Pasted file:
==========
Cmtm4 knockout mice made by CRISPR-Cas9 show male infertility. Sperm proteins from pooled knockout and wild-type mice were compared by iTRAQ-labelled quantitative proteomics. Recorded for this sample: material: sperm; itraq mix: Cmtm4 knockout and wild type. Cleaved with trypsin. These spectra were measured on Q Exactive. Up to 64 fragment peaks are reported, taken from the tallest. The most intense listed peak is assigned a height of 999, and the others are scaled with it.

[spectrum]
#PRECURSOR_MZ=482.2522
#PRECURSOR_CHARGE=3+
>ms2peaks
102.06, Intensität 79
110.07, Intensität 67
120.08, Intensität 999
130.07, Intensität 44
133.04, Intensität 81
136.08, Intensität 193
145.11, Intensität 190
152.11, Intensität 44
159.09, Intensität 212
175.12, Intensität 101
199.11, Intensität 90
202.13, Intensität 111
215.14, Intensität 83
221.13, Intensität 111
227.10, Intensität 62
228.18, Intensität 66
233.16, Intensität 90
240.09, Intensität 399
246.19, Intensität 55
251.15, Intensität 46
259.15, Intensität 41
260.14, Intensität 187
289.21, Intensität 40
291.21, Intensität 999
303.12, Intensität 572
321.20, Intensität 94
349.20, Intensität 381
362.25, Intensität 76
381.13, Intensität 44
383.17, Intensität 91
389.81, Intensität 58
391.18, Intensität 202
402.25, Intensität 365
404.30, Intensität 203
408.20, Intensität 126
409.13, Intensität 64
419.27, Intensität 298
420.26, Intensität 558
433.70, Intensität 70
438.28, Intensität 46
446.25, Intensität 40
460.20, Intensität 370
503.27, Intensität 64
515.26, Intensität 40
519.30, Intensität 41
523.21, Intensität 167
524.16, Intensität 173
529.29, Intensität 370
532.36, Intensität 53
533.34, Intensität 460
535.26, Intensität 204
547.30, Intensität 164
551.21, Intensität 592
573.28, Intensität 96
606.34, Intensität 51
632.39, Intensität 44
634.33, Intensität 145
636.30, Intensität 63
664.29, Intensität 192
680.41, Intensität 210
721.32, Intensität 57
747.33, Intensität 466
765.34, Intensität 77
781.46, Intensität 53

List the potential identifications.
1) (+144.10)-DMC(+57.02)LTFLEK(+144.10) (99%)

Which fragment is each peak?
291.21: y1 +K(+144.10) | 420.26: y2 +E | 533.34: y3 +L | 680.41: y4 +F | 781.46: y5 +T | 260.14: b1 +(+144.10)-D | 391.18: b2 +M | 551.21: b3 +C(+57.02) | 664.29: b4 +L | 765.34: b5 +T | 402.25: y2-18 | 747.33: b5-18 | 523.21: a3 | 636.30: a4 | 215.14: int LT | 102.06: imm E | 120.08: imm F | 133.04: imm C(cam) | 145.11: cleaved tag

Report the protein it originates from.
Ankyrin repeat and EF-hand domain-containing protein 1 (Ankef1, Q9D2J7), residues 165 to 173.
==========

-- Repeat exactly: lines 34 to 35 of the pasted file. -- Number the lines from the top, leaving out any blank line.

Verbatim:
381.13, Intensität 44
383.17, Intensität 91